In nlr 194, Göran Therborn, adopting a broad historical-comparative perspective, tried to draw up an overall balance sheet of the achievements and failings of the Left. One of his major arguments was that the crisis of both the social-democratic and the Communist Left was more conjunctural than structural, and that the ‘current—perhaps terminal—crisis of socialism might very well be due to its success rather than to its failure, in as much as it could be seen to derive from the achievement of socialist thinking in having grasped and solved earlier problems’ (pp. 24–25).

What I would like to argue here is that while Therborn’s argument that the present crisis of the Left lies in its success in overcoming earlier problems does make sense in the case of the Western Social-Democrats, it does not in that of the Communist Left. In the latter case, the idea that the crisis was due to ‘conjunctural’ factors, such as the 1980s’ ‘prolonged boom in the West and the stagnation in the East’, (p. 21) and to the ‘solution of earlier problems’, is based less on sober analysis than on a reluctance to accept that the Soviet experiment was from beginning to end an unmitigated disaster. On the other hand, as far as the social-democratic side of the balance sheet is concerned, Therborn, not differentiating sufficiently between Communist failure and the minor problems social-democratic regimes are facing today, accepts rather too readily the neo-liberal fiction about the supposed crisis, or even bankruptcy, of the Western welfare state.

Therborn is quite right to point out that until the 1960s the pace of Soviet industrialization had been quite impressive, and that it was only with the required shift from capital to consumer goods and services that the rigidities of the Soviet development model became apparent. Yet even that early economic achievement cannot really be considered a successful ‘solution’ if one takes into account both the incredible human cost of Stalin’s forced industrialization, and the fact that Russia had experienced very impressive rates of industrialization for several decades before the October Revolution.

There is no reason to believe that the hypothetical continuation of capitalist growth after 1917 would have achieved less impressive results than the Soviet programme—particularly in a capitalist Russia that had adopted an authoritarian, though not totalitarian, model of development. In fact, counterfactually speaking, a Japanese type of development, in a Russia where reformist forces would have prevailed over the Bolsheviks, might well have ustained the late nineteenth-century momentum of industrialization at much lower human cost, and with an institutional framework which could make the transition from capital to consumer goods more efficaciously.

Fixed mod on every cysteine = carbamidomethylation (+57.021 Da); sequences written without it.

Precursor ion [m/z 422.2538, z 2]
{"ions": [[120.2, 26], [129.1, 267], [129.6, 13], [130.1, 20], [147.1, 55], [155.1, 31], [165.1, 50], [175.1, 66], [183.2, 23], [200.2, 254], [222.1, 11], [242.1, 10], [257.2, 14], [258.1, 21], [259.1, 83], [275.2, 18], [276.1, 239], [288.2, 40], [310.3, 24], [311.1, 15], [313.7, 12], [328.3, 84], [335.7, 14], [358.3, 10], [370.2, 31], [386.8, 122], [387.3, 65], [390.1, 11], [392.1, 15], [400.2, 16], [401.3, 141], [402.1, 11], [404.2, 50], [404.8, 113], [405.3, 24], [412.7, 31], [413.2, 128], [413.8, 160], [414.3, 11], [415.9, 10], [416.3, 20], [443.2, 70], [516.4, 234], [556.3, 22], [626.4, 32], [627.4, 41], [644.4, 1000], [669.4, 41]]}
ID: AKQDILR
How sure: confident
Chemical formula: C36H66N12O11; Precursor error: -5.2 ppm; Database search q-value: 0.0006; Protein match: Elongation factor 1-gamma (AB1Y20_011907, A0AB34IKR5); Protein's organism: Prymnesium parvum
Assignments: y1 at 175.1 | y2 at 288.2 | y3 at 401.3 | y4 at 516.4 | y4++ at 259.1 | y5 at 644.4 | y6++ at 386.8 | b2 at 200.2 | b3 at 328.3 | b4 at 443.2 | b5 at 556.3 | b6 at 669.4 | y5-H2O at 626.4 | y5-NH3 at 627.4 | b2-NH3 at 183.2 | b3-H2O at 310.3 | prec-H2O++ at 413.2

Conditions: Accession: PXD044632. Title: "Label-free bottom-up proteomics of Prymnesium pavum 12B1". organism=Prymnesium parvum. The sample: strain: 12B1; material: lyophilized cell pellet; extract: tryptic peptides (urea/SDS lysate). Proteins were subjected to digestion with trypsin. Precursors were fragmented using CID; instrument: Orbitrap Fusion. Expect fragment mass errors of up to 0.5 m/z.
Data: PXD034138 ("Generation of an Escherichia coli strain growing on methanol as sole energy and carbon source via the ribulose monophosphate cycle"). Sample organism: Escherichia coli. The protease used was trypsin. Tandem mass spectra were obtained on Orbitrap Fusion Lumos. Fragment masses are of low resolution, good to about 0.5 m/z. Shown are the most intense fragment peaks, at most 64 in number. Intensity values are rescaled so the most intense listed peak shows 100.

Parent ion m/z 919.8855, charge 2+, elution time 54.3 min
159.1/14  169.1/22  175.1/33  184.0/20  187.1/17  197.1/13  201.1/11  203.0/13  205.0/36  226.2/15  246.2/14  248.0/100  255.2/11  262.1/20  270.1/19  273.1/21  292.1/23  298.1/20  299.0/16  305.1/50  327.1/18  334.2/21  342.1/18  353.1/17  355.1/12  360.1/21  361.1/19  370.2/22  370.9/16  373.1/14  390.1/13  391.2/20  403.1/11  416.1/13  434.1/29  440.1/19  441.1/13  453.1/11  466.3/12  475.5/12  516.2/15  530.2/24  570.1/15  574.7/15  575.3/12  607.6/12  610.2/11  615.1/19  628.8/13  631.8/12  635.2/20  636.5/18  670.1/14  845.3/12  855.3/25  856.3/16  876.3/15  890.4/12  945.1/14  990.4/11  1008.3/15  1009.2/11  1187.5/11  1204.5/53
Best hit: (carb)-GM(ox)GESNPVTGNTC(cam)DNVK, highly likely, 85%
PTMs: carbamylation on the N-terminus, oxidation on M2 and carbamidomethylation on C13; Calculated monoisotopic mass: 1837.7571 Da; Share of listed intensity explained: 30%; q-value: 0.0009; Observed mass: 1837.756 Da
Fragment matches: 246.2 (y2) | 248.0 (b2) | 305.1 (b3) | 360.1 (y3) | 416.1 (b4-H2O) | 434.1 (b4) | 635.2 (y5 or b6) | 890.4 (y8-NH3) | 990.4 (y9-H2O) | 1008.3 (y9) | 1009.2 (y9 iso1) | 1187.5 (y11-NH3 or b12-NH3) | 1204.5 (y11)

In other words, it is very hard to see the overall Communist trajectory, from the destruction of the autonomy of the soviets onwards, as any-thing but a colossal failure; as a wrong turn, lead ng (for structural rather than conjunctural reasons) into a tragic cul-de-sac. It is just as hard to cite the very limited economic egalitarianism that was actually achieved, or the broad distribution of some social rights (like the right to work) as justification for a system that combined totalitarian political controls with monumental economic rigidities and inefficiencies.

If early Soviet industrialization cannot be considered a successful solution to Russia’s backwardness, then it becomes even more problematic to maintain that the collapse of the Soviet model was due mainly to conjunctural, rather than structural/systematic, reasons. For even if the conjunctural situation was favourable for Russia, it is difficult to envision how the Soviet system could possibly have adapted itself successfully to the post-industrial realities of the present world without radically restructuring its dominant relations of production. Even if it might have been possible, as in present-day China, to change the collectivist relations of production without at the same time changing the totalitarian relations of domination, this by no means would have meant that the resulting revolution (like that in China’s economic system) would have been due mainly to conjunctural developments. The East European crisis was a systemaic one: it was a matter of either accepting a permanent state of backwardness and peripheralization, or for the Soviet system to open up and ‘liberalize’—at least its economic institutions. In this sense the crisis was clearly structural rather than conjunctural.

If Therborn’s ‘crisis-deriving-from-success’ hypothesis (p. 30) does not apply at all to the Communist case, it is certainly appropriate for the West European social democracies. In these cases it is perfectly true that the social-democratic forces, through their crucial contribution to the construction of the welfare state, managed to humanize capitalism and so created the necessary but not sufficient conditions for its transcendence in some rather distant future.